In late January 2017, President Obama’s deputy attorney general Sally Yates made a couple of urgent trips from the Department of Justice building to the White House, carrying information she believed to be critical to U.S. national security.
Yates was aware, likely through intercepts of Russian Ambassador Sergey Kislyak’s communications, that the newly seated national security advisor, retired Lt. Gen. Michael Flynn, had discussed with Kislyak Russia’s response to the Obama administration imposition of sanctions for Russia’s attempts to meddle in the 2016 elections. According to news reports, Flynn had asked Kislyak to wait a few weeks and allow the incoming Trump administration a chance to review the issue before Russia retaliated. Flynn’s conversations with Kislyak occurred on December 29, the day Obama announced the sanctions.
Recall that this period between the election of Trump in early November and his inauguration in late January was characterized by a frenzy of questionable and as-yet unexplained actions taken by the Obama White House, intelligence agencies, and the State Department. The Steele dossier was in circulation at various levels of government and media officialdom; Carter Page’s communications—and those of anyone with whom he communicated, and anyone with whom they communicated—were being monitored by the Federal Bureau of Investigation and National Security Agency.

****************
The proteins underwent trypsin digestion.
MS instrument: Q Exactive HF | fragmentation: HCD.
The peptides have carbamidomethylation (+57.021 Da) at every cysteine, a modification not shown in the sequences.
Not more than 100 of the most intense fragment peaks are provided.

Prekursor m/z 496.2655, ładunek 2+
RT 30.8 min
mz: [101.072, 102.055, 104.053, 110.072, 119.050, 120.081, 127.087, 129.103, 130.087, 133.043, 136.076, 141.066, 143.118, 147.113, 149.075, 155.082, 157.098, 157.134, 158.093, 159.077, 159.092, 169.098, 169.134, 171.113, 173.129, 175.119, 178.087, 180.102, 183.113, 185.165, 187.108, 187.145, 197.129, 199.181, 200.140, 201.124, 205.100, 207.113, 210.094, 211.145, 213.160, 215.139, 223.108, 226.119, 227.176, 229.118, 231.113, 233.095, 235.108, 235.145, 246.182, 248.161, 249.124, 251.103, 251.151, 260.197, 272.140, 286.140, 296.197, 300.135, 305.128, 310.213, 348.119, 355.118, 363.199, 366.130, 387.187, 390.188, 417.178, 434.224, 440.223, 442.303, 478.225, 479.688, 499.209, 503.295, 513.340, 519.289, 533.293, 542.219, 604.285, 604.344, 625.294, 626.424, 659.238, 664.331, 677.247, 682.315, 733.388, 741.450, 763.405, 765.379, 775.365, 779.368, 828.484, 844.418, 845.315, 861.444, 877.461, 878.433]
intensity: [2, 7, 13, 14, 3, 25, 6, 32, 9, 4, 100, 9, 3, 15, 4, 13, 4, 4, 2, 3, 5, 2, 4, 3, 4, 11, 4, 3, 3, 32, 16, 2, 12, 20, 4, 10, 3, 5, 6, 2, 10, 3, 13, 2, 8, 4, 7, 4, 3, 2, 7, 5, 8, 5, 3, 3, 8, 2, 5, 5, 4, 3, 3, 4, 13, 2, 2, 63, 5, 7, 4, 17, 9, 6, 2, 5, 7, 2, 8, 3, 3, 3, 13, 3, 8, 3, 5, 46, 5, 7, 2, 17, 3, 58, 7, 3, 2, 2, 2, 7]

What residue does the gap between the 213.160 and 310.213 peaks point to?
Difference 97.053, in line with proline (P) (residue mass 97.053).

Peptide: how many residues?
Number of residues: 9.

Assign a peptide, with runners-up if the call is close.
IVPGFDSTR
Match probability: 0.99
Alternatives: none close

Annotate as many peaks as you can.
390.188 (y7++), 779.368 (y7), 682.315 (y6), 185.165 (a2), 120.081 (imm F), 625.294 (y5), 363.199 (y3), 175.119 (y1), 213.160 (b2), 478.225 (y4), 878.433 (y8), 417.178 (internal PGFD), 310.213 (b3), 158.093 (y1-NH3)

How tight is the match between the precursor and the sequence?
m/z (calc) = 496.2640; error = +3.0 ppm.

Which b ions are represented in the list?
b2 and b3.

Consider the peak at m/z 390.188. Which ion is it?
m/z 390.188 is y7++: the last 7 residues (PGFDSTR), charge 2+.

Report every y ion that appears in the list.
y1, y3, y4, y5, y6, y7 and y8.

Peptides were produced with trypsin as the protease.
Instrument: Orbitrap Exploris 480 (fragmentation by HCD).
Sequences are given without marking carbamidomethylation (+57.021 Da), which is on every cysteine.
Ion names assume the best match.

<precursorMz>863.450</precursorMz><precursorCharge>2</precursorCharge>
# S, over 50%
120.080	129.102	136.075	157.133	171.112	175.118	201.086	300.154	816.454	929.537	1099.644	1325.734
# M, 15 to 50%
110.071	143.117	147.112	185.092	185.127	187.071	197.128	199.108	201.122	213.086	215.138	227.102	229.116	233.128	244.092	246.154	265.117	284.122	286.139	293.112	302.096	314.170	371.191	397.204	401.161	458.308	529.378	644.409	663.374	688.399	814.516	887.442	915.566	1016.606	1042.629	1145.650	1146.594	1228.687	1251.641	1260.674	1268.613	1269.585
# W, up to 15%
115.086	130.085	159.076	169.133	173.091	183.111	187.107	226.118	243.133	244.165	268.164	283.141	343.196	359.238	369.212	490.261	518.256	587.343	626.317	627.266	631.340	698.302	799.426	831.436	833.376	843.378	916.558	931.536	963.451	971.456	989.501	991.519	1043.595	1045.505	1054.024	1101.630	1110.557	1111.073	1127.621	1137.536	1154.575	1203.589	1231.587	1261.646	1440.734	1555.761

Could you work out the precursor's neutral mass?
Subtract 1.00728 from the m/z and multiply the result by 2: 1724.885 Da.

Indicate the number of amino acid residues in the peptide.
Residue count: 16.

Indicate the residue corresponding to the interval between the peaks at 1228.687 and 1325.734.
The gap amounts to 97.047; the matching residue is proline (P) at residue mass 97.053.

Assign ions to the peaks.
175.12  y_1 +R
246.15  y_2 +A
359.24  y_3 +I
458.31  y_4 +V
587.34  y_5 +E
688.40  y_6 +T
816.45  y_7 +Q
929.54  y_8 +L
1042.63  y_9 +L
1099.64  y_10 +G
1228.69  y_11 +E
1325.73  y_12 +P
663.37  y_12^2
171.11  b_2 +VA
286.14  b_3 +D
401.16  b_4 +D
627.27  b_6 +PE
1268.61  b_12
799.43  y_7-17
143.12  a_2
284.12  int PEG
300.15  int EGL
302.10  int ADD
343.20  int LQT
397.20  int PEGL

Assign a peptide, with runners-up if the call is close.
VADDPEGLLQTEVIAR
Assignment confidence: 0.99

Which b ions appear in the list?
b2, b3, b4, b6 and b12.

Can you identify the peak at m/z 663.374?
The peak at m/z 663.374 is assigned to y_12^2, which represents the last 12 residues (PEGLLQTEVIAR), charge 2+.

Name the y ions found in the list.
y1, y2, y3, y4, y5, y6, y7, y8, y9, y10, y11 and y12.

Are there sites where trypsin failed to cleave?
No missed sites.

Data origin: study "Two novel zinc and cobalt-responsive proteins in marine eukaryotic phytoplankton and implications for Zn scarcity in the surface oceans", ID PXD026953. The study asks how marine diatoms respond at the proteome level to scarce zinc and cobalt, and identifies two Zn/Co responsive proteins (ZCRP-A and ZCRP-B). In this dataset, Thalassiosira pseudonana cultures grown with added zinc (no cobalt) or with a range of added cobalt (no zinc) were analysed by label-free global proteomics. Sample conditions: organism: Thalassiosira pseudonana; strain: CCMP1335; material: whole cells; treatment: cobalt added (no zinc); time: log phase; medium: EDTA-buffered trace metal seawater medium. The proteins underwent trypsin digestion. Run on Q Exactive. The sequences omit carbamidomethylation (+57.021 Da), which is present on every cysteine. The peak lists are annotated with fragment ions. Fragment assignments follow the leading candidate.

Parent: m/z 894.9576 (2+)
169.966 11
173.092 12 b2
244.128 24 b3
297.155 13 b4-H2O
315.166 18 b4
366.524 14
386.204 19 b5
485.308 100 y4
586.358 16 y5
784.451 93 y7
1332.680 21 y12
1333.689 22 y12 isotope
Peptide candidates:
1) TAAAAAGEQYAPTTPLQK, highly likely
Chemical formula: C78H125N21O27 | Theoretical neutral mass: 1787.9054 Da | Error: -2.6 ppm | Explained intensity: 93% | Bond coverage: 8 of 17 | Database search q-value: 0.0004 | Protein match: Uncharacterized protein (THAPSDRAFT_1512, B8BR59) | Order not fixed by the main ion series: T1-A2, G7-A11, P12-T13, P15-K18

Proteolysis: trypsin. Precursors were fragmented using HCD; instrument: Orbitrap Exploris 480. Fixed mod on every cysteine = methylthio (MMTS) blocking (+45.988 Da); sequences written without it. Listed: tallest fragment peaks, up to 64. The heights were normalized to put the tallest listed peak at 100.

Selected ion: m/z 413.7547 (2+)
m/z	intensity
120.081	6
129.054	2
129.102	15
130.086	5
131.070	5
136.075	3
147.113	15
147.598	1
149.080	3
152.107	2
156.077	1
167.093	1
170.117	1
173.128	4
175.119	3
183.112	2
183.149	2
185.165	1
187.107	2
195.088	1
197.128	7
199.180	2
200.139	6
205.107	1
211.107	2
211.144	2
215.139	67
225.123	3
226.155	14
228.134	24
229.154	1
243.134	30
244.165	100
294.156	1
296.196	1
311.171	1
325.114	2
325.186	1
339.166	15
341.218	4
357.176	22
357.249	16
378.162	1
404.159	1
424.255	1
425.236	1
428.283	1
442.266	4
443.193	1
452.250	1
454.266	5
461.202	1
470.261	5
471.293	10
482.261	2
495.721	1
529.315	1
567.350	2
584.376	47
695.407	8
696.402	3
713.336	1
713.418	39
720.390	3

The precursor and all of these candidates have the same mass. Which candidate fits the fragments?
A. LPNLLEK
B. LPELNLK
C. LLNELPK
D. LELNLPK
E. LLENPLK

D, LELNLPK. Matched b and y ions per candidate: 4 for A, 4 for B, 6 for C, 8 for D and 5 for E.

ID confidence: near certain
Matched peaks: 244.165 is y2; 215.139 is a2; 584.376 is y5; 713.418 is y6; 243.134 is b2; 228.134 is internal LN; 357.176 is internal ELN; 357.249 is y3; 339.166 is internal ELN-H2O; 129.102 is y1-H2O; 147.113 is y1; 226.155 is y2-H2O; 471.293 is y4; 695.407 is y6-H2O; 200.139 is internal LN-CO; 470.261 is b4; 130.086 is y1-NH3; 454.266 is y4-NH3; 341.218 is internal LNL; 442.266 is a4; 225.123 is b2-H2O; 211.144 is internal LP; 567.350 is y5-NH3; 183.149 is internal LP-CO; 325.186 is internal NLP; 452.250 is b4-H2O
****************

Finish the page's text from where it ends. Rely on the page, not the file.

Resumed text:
The Great Unmasking had also begun, with unprecedented numbers of requests forwarded from various Obama administration officials to the NSA to reveal the identities of American citizens otherwise protected in their reporting and transcribing of intercepts of foreign official communications. Distribution regulations were relaxed to allow wider access to these NSA intercepts, and the word went out throughout the halls of every government agency to get everything into the system, lest these barbarians coming into office destroy evidence and deny their roles as Russian agents.
The David Ignatius Leak
It was inevitable, then, that David Ignatius of the Washington Post would publish a column on January 12 describing Flynn’s December 29 phone calls with Kislyak, information he attributed to “a senior U.S. government official.” Ignatius’ column began thusly:
‘Something is rotten in the state of Denmark,’ mutters Marcellus as ghosts and mad spirits haunt Elsinore castle in the first act of Shakespeare’s ‘Hamlet.’
After this past week of salacious leaks about foreign espionage plots and indignant denials, people must be wondering if something is rotten in the state of our democracy. How can we dispel the dark rumors that, as Hamlet says, “shake our disposition”?
The “senior U.S. government official” who leaked both the name of a U.S. citizen captured in an intercept of a foreign government official’s communications, and the fact that the foreign official was under NSA surveillance, has not been identified. Nor has there been any indication that a thorough investigation has been, or is being, carried out in search of his or her identity.
The leak of Flynn’s conversation occurred two days after CNN published a separate leak from “U.S. officials with direct knowledge” and “two national security officials” that then-FBI director James Comey had briefed Trump on parts of the Steele dossier after a more expansive briefing on Russian meddling by the directors of the NSA, FBI, Central Intelligence Agency, and national intelligence. That CNN leak was the “hook” that provided journalistic license to publish the details of the unsubstantiated dossier, which media organizations hadn’t considered appropriately vetted and sourced to merit publication—until the leak.